Last night, I stayed at a complete stranger’s home.
A family from the church that brought me in to speak agreed to host me instead of placing me in a hotel.
I didn’t even know the name of the family. I just knew I’d sleep in a bedroom, and that I needed to “be OK with large dogs.”
As you can see from the photo, I was OK with large dogs.
My host family–including this bloodhound, Garth–made me feel exceptionally comfortable and welcome. So I took note of my new host family’s true gift of hospitality.
I noticed all the little things: My host had lunch prepared for my arrival (light salads with beverages), and then she showed me to my room that not only featured a gift bag of treats (a journal, fancy nuts, and all kinds of toiletries I might need), but the room also came with an essential oil diffuser. She invited me to pick my scent (I chose lavender) for my room. The room itself came with two heavy blankets to add to the bedding in case I grew cold in the night.
In the bathroom, an enormous basket of autumn themed goodies awaited me: face masks, more toiletries, pumpkin soap, pumpkin fragrance, and pumpkin lotion. She included more toiletries I might have forgotten including a curling iron, cotton balls, and hairspray.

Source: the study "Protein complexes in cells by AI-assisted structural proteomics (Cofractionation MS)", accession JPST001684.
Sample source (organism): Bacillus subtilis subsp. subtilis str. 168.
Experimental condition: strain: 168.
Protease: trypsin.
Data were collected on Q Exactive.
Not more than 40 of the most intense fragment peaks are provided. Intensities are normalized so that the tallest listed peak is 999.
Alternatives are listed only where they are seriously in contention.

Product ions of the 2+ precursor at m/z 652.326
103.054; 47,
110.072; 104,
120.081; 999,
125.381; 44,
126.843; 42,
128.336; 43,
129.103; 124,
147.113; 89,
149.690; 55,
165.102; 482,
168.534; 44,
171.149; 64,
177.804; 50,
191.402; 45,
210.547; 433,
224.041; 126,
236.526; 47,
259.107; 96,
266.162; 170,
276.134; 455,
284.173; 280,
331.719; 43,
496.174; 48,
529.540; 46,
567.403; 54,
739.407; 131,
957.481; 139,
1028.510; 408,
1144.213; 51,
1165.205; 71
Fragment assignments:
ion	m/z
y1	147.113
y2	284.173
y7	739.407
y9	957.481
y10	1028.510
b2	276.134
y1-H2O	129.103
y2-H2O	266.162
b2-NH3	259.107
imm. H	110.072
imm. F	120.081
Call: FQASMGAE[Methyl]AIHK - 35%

She thought of everything.
The hostess also provided an opportunity to take a brisk afternoon walk–much needed after a day of travel.
Once in my room to prepare myself for the evening talk, I heard a knock on my door. The daughter held in her hands water bottles and a bag of mixed nuts, seeds, and dried fruits to refresh me.
When would the attention to my comfort end?
She asked about breakfast; since I told her I loved oatmeal for breakfast, she prepared everything I’d need, right down to the almond milk, cinnamon, and frozen blueberries she picked herself and froze for the winter. She also put out green tea.
Besides all of the attention to tangible, physical needs, the host provided wonderful fellowship. She posed great questions, asked if she could pray for me, and spoke so many encouraging words to me. She shared her own journey with the Lord and invited me into her life.
It was a lovely weekend with strangers who became wonderful friends.
I took note and added to my knowledge of exceptional hospitality. I think about providing a few extravagant items of comfort, the opportunity to exercise, and fellowship. To invite someone into your home means you bless by food, physical comfort, and spiritual nourishment.
And, as you can tell below, I enjoyed the event so much after experiencing such comfort and relaxation.
Hospitality means you open your home and your heart, and last night, my host did both.